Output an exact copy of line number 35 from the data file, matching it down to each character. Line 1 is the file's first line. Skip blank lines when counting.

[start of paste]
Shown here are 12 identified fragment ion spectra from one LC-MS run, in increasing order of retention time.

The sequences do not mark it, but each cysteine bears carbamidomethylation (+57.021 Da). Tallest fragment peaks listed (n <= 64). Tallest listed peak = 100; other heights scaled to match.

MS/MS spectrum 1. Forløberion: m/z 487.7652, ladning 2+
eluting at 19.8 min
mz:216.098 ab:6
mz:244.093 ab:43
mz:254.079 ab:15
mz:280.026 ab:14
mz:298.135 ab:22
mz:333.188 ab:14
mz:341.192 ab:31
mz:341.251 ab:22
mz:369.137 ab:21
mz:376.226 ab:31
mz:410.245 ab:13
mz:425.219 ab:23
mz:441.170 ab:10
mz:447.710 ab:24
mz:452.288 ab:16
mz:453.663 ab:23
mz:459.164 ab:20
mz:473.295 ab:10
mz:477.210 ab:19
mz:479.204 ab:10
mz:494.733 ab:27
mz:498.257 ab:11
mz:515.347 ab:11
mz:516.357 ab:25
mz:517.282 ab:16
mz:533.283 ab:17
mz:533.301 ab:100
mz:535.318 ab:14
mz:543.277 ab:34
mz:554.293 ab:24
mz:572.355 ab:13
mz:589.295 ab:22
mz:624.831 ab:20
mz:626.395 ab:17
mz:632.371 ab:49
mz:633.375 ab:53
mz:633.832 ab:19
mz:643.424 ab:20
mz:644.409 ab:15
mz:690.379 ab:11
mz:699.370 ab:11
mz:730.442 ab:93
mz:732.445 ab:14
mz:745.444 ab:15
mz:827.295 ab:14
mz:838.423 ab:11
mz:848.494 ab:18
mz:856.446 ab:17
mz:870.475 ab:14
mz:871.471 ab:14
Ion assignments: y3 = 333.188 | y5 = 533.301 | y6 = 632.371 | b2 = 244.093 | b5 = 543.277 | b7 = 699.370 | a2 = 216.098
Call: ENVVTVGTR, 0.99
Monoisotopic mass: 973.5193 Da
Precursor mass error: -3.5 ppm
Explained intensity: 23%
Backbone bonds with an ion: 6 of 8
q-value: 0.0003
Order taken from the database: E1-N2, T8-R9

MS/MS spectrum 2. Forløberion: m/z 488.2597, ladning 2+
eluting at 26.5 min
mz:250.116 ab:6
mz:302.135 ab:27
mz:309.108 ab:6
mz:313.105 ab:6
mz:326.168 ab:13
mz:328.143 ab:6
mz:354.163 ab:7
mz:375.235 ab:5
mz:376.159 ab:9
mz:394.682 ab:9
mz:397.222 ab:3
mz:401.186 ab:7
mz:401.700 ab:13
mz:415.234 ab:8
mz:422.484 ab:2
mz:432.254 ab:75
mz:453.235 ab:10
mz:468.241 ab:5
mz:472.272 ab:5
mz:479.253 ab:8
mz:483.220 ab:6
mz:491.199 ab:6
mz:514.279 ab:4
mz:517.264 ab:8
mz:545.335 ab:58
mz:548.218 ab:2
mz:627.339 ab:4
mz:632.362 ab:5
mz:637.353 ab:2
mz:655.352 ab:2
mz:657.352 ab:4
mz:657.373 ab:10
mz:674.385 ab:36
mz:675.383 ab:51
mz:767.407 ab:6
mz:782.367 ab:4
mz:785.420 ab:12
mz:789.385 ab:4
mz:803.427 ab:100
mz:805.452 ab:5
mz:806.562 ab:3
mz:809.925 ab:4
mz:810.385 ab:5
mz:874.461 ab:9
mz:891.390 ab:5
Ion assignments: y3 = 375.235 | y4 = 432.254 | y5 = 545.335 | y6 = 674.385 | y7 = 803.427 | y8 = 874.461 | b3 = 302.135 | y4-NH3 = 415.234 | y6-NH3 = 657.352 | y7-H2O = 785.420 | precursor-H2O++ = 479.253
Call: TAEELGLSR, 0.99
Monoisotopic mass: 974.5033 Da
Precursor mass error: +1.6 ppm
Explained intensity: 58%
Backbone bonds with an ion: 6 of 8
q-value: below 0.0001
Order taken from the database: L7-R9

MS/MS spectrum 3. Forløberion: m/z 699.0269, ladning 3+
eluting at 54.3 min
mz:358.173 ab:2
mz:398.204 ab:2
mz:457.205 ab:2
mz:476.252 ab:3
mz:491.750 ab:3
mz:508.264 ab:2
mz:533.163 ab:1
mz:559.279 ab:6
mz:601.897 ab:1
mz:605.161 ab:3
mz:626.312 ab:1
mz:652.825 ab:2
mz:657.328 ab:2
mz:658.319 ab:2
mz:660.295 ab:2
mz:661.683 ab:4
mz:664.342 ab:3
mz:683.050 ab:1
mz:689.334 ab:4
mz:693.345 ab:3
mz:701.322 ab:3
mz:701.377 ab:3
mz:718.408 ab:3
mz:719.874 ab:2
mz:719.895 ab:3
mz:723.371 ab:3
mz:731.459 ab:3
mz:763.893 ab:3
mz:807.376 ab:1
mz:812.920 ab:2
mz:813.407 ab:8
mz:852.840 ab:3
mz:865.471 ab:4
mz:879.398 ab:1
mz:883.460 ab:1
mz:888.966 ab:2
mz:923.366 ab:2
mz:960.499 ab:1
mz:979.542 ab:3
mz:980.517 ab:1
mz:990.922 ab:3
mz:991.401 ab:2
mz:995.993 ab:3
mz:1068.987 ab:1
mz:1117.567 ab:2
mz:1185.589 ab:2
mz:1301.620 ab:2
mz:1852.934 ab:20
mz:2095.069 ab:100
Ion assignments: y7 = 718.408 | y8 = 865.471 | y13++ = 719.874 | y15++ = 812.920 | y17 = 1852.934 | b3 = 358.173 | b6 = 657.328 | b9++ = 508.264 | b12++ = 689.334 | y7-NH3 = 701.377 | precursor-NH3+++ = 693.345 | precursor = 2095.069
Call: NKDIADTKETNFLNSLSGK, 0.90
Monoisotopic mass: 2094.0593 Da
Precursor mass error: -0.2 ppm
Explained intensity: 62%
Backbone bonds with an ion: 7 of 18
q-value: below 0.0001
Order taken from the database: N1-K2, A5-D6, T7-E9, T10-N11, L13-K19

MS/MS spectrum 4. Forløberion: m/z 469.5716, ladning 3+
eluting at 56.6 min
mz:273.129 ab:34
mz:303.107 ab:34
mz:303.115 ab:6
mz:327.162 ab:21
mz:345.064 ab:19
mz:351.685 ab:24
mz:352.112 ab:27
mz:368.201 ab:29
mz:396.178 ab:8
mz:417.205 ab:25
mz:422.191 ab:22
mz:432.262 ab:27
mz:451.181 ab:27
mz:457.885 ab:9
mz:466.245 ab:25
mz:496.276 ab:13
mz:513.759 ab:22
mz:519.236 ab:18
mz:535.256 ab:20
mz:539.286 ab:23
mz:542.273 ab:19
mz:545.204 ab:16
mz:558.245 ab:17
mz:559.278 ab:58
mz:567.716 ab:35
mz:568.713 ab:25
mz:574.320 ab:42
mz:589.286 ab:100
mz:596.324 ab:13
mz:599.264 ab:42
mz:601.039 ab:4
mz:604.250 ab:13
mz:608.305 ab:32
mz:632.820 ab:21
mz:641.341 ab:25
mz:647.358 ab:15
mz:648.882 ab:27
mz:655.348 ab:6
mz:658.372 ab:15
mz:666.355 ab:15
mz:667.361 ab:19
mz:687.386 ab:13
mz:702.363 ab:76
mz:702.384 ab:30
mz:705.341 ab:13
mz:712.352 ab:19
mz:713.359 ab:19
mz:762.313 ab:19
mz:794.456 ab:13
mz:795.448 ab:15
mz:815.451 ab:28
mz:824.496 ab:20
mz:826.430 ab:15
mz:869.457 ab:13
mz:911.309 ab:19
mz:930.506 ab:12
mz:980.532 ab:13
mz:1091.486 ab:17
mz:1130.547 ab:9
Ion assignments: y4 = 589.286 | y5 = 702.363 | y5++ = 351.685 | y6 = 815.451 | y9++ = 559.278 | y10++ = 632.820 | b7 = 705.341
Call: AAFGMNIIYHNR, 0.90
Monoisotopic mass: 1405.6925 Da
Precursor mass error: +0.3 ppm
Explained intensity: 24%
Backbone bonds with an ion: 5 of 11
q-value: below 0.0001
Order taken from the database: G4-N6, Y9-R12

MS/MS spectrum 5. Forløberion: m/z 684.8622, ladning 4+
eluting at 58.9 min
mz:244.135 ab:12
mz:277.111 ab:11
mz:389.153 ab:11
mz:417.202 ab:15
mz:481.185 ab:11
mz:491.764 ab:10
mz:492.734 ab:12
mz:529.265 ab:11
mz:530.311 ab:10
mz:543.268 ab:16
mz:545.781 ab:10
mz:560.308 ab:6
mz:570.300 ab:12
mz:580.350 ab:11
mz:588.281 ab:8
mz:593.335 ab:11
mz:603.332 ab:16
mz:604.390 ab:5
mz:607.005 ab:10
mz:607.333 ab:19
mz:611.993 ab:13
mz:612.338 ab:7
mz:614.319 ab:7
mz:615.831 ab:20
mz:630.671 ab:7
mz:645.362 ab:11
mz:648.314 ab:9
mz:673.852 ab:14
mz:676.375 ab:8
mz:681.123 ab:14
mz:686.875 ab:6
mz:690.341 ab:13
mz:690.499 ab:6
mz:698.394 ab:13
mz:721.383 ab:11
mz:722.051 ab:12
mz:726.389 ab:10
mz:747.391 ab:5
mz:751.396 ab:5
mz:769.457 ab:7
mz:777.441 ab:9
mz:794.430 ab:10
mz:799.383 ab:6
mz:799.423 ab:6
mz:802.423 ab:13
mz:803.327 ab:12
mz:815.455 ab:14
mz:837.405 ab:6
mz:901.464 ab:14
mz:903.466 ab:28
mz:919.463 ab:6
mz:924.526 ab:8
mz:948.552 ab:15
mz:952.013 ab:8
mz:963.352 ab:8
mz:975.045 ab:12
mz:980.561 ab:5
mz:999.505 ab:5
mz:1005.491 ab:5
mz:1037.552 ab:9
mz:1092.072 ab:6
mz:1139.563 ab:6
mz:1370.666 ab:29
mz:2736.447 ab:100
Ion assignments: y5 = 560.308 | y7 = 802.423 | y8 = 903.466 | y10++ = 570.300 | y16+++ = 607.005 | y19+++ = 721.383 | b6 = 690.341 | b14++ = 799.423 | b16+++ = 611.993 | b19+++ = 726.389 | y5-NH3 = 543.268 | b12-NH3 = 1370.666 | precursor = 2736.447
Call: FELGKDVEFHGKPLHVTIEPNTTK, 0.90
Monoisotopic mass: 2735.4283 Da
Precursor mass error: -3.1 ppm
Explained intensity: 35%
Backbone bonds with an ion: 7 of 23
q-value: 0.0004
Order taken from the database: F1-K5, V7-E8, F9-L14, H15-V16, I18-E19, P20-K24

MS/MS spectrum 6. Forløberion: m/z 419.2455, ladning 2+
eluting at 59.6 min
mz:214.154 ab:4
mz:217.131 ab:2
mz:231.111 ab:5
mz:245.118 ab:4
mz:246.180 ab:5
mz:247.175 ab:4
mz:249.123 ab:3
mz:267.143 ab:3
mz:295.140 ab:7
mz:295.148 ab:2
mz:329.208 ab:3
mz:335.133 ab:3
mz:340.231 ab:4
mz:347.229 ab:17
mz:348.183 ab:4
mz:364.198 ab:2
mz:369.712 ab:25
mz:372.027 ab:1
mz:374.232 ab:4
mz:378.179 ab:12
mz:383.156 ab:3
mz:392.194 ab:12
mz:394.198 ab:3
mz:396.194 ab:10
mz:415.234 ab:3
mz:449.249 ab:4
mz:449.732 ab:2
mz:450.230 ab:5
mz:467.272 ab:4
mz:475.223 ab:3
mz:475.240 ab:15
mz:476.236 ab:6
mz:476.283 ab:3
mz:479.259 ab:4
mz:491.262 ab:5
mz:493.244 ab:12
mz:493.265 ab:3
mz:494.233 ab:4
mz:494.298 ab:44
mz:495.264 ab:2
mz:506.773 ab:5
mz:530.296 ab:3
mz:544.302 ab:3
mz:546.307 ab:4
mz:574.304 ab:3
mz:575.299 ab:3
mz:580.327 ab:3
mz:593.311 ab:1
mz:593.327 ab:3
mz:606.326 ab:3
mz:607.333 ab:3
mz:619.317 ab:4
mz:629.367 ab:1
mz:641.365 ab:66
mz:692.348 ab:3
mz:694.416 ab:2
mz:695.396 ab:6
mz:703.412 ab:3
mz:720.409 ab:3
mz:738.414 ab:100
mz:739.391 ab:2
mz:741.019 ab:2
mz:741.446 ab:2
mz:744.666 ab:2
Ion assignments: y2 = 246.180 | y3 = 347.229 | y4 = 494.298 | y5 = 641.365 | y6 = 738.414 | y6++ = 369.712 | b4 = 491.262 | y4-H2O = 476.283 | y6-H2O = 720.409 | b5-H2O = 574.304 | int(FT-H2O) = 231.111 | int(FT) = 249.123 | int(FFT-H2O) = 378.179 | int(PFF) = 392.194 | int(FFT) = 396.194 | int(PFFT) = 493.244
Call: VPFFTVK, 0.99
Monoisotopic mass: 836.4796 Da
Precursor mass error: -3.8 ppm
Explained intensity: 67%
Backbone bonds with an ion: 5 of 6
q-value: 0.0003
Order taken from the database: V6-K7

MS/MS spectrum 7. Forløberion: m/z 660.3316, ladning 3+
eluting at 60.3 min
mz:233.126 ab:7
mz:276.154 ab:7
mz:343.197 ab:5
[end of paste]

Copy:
mz:572.355 ab:13